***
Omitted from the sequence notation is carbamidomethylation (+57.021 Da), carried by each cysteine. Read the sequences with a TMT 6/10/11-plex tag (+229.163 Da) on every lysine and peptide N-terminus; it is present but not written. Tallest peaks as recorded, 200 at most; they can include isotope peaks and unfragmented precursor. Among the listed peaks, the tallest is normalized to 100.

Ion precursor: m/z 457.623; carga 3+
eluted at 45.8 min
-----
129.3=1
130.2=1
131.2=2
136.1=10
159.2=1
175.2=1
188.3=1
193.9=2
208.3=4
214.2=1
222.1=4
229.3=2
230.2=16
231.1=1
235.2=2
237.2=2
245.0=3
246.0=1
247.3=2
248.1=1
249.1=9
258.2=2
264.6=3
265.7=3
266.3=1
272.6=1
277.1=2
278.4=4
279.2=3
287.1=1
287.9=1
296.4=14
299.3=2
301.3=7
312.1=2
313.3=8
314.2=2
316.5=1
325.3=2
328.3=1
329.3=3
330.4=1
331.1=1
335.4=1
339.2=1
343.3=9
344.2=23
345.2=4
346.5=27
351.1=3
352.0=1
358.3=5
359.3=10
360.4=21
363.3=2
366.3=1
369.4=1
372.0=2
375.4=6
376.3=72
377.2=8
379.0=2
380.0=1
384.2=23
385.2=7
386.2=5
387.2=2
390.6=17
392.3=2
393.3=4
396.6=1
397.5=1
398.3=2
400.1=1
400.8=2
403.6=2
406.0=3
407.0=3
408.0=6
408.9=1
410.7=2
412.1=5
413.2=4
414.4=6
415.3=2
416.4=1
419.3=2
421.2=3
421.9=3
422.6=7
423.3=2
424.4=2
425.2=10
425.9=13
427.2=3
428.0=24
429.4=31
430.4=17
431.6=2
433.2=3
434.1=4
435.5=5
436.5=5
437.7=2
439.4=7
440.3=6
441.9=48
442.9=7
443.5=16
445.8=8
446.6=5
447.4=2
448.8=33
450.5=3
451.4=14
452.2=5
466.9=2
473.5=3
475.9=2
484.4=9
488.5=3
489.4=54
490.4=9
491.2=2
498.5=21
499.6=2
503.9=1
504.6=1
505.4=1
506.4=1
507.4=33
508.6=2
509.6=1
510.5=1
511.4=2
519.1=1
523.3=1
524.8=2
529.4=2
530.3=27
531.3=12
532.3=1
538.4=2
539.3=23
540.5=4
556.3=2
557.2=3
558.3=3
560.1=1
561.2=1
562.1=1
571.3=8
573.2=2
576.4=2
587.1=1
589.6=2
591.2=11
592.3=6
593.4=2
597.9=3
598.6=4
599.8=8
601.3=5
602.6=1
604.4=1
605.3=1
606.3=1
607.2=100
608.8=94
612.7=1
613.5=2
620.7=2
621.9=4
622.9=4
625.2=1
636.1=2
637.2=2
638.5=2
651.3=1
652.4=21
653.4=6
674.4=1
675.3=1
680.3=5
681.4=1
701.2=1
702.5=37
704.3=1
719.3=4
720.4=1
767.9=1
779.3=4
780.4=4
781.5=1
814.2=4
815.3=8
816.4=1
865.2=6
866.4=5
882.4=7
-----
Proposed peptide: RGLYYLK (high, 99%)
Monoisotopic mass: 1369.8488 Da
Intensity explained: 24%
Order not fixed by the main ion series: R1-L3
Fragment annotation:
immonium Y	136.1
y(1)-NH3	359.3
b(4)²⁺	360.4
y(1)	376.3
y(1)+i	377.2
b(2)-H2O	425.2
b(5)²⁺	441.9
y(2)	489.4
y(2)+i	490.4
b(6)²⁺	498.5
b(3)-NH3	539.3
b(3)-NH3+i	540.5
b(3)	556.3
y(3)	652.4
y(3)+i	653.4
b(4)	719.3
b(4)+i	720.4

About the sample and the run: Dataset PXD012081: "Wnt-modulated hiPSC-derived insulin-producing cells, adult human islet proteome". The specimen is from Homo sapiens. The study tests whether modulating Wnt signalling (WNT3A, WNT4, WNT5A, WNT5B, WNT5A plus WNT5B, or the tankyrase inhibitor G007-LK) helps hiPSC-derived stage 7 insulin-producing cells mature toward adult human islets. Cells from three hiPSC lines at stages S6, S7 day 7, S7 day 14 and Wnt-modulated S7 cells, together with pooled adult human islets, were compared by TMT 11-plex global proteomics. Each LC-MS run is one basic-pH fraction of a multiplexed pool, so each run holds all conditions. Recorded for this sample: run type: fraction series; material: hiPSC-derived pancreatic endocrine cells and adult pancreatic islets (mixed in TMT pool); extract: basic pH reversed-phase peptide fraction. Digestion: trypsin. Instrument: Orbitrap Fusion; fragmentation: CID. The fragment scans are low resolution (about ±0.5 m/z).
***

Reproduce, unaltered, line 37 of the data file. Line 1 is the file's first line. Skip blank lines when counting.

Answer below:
299.3=2